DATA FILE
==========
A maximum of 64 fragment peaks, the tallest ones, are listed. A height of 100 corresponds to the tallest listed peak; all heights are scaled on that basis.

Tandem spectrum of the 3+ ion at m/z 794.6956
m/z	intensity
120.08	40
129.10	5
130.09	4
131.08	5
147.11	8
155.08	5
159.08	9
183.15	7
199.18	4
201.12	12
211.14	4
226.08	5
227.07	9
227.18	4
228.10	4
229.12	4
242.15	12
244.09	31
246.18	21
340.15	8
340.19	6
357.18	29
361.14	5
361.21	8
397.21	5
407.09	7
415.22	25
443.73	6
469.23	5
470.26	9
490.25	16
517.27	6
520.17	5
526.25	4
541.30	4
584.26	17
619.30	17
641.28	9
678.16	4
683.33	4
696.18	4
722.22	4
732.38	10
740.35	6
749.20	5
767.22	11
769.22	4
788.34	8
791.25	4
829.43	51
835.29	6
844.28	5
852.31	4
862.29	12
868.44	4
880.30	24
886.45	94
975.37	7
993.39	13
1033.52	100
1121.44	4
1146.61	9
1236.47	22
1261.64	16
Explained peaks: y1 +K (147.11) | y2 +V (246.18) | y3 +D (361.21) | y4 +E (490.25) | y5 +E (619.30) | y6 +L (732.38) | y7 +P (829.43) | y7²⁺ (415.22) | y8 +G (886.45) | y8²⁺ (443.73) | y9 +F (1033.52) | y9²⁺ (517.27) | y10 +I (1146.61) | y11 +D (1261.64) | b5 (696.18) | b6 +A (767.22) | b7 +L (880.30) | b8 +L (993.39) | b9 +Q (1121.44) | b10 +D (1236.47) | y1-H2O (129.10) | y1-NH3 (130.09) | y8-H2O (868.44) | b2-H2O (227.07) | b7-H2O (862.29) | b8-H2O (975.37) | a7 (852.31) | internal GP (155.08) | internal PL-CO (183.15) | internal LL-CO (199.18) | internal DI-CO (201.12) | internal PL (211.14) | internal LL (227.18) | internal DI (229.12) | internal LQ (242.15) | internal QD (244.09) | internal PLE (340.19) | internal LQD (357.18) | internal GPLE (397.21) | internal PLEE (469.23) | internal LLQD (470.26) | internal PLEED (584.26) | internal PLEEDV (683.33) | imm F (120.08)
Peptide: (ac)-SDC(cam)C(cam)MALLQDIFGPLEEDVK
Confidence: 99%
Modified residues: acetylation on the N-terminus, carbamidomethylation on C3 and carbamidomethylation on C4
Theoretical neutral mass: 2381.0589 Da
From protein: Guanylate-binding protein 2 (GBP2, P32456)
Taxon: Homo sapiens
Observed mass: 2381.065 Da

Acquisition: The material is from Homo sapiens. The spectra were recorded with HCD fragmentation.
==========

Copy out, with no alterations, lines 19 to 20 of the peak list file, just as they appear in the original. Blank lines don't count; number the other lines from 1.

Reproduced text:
229.12	4
242.15	12